Building a Network Engineer-friendly Approach to Automation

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Network operations and network security teams have been understaffed for years, and the nature of network operations has continued to evolve. Josh Stephens, CTO of BackBox, focuses on the next steps in network automation, keeping the experience of network engineers in mind.

Historically, these teams stifled change because it was an opposing force, resulting in less reliable and less secure networks. But we’ve seen an evolution that has accelerated over the last five years, where modern IT teams and ecosystems operate like DevOps teams, and change is no longer something we stifle. 

Instead, we celebrate it across the organization. This has forced network teams to rethink how they operate in ways that keep the network secure, reliable, and performant while increasing capacity for rapid changes, which has led them down the path of network automation.

Dissatisfaction With Legacy Automation Tools

The challenge is that network automation has been around for a very long time, and some products violate the core tenet of what automation is supposed to do. At a high level, automation is meant to save time and scale what network teams can accomplish. But if the automation system requires a heavy investment in resources to build and manage automations, organizations end up seeing a net loss in productivity amongst the team and motivation to use that platform starts to wane.

Given this situation, we weren’t surprised when a recent surveyOpens a new window revealed that 92% of network operations and network security professionals couldn’t keep up with needed software updates – one of the core use cases for network and security device automation and a red flag that it’s time to assess their overall approach to automation.

See More: Closed Loop Verification: A Must-have for Network Automation

Operational Realities for Network Teams


Today, most network teams operate in a multi-cloud scenario where they have their own data center, their own WAN, resources in public clouds from multiple providers, and maybe even a partner network they are connected to. The scope of what the network team is responsible for is expanding rapidly, and whatever tools they put in place to help manage configurations, OS updates, and backups across physical networks now need to cover virtual devices and cloud networks as well.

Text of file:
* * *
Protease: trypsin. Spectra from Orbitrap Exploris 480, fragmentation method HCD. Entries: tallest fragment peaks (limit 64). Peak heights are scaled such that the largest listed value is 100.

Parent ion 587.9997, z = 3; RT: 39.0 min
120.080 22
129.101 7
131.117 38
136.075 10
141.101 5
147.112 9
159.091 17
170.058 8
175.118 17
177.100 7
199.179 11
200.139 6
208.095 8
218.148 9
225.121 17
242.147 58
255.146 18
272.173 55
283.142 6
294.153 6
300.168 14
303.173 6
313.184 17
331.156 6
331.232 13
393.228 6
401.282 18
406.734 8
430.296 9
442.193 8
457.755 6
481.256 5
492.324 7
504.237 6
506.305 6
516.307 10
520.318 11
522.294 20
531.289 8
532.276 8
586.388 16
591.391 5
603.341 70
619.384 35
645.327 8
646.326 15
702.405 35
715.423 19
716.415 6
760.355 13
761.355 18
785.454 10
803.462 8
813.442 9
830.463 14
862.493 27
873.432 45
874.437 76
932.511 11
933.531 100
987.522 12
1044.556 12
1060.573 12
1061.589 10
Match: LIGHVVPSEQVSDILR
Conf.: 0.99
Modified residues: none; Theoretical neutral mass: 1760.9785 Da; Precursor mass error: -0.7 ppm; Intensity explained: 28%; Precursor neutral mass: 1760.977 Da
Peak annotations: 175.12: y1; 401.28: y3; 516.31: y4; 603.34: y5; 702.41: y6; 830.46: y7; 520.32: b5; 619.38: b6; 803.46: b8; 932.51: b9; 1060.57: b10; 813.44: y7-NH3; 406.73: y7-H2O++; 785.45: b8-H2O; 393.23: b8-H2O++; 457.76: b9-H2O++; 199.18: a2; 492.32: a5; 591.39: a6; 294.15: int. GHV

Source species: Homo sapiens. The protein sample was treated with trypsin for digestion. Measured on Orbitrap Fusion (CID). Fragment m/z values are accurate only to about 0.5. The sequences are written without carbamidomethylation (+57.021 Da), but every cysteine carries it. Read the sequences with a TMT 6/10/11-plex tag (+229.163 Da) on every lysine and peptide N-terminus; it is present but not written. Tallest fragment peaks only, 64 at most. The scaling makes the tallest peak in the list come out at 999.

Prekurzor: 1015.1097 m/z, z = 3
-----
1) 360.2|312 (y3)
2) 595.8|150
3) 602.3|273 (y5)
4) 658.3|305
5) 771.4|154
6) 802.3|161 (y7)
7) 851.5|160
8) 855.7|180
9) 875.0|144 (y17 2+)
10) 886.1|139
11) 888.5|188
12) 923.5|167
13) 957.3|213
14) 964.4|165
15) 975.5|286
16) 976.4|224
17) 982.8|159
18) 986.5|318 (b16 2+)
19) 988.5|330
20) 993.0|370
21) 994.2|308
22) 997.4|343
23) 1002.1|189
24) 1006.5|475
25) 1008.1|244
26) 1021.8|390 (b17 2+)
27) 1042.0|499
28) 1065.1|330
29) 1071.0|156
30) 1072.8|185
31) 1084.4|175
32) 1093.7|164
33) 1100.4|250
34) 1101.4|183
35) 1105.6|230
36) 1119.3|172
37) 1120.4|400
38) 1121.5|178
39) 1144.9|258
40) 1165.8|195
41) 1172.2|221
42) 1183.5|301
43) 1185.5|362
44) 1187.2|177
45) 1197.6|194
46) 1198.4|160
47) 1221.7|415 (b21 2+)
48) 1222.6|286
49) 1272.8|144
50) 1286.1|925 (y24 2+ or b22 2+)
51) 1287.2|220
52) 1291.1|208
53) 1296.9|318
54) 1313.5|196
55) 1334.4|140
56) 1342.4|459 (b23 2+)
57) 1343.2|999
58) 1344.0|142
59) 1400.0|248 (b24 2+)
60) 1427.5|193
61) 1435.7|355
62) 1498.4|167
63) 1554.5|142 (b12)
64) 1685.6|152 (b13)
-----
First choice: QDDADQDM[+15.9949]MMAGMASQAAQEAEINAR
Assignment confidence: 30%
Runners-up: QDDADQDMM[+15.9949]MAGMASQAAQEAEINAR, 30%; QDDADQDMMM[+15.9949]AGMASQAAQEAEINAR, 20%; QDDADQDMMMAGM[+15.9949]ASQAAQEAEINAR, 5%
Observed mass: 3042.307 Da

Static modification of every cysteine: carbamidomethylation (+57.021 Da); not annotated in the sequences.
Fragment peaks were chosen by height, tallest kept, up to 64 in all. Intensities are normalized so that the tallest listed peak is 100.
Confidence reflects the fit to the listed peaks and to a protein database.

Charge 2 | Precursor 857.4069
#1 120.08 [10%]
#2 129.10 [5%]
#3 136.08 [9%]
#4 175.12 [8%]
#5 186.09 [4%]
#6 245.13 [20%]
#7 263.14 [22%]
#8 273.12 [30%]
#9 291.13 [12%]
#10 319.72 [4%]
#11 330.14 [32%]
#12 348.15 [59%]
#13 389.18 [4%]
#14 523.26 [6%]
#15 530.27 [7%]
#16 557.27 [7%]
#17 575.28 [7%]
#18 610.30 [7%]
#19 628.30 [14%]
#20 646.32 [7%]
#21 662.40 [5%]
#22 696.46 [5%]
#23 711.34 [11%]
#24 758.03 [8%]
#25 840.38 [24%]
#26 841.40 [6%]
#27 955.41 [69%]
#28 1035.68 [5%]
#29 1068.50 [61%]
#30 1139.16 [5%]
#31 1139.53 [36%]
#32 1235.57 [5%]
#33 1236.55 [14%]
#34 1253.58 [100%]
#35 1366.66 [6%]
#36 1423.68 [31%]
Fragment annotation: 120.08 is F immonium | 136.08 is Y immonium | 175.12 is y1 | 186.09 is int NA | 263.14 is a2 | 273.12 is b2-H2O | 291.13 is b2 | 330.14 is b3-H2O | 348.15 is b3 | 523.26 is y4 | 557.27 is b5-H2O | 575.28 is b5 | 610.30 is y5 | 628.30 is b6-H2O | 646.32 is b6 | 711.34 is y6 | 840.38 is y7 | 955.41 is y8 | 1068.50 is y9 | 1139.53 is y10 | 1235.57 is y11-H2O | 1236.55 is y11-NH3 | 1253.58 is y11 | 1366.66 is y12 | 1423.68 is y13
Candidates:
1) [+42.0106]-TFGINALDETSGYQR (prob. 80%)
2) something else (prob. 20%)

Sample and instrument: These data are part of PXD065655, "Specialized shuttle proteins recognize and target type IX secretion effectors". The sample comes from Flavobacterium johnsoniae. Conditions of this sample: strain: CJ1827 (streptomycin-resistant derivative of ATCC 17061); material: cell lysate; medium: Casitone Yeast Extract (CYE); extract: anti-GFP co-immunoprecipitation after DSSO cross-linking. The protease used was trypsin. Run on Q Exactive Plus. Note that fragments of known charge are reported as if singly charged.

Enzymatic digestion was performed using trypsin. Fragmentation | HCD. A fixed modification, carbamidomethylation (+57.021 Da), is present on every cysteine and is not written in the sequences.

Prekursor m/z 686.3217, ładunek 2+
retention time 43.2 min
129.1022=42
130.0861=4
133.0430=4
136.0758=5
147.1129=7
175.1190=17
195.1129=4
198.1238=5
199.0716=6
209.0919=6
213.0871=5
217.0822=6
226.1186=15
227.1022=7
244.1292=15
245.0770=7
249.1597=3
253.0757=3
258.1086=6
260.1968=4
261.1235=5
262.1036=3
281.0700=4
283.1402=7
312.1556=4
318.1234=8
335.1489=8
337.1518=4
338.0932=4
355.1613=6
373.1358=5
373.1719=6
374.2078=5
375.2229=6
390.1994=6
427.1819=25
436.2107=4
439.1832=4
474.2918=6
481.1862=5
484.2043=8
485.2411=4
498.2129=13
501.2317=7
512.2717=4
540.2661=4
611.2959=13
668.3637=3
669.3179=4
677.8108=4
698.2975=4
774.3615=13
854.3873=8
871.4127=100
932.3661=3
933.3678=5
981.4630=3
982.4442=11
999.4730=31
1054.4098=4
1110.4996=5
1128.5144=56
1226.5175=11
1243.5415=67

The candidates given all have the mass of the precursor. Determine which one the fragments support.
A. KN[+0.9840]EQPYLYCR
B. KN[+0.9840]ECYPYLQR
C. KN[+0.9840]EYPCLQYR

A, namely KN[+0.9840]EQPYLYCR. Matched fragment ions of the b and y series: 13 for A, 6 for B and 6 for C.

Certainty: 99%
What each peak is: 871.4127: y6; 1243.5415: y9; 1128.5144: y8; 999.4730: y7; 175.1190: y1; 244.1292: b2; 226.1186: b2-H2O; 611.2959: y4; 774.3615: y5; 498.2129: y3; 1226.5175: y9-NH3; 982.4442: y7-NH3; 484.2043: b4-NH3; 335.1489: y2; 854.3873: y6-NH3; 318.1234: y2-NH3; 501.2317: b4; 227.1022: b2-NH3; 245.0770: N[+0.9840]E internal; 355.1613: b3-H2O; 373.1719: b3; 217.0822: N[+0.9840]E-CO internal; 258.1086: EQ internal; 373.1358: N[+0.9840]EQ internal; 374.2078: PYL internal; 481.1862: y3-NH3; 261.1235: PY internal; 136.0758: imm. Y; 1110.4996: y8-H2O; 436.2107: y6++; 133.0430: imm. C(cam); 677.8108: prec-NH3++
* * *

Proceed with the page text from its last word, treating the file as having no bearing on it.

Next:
In a cloud-native world, the DevOps team does their own networking and may build automations inside a DevOps tool for a cloud network that needs to interact with a physical network or a private data center. API capabilities are required to fuse those automations into a central automation platform. So, something that wasn’t even on the radar for network teams five to 10 years ago is now required and raises the bar for network automation platforms.

Add to this the fact that the number of common vulnerabilities and exposures (CVEs)Opens a new window being discovered and published is growing exponentially as hardware vendors invest more time and money finding CVEs via their own testing, looking on the dark web, and providing bug bounties to people that discover them. This problem is compounded as the tech stacks grow. 

If network teams don’t have a reliable automation tool that they can trust to handle upgrades at scale, there’s no way to keep up. Teams revert to manual methods with a strong potential for human error and forced delays of important updates for weeks or months. Inevitably, some updates simply fall through the cracks.

A Network Engineer-friendly Approach to Automation